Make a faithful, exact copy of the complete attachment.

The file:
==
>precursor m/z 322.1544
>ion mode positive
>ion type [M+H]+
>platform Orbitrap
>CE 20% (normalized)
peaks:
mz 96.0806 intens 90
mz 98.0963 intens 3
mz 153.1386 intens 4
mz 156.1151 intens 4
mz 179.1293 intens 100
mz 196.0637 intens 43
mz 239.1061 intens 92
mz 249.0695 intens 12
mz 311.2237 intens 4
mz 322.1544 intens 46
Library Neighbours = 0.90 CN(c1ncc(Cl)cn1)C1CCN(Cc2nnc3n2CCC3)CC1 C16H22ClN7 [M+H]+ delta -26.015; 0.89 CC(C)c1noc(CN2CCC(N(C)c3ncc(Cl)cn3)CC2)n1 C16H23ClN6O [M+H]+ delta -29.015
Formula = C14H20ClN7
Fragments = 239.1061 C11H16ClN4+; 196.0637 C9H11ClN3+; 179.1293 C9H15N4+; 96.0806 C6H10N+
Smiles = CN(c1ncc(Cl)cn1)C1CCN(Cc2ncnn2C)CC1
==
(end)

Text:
>precursor m/z 322.1544
>ion mode positive
>ion type [M+H]+
>platform Orbitrap
>CE 20% (normalized)
peaks:
mz 96.0806 intens 90
mz 98.0963 intens 3
mz 153.1386 intens 4
mz 156.1151 intens 4
mz 179.1293 intens 100
mz 196.0637 intens 43
mz 239.1061 intens 92
mz 249.0695 intens 12
mz 311.2237 intens 4
mz 322.1544 intens 46
Library Neighbours = 0.90 CN(c1ncc(Cl)cn1)C1CCN(Cc2nnc3n2CCC3)CC1 C16H22ClN7 [M+H]+ delta -26.015; 0.89 CC(C)c1noc(CN2CCC(N(C)c3ncc(Cl)cn3)CC2)n1 C16H23ClN6O [M+H]+ delta -29.015
Formula = C14H20ClN7
Fragments = 239.1061 C11H16ClN4+; 196.0637 C9H11ClN3+; 179.1293 C9H15N4+; 96.0806 C6H10N+
Smiles = CN(c1ncc(Cl)cn1)C1CCN(Cc2ncnn2C)CC1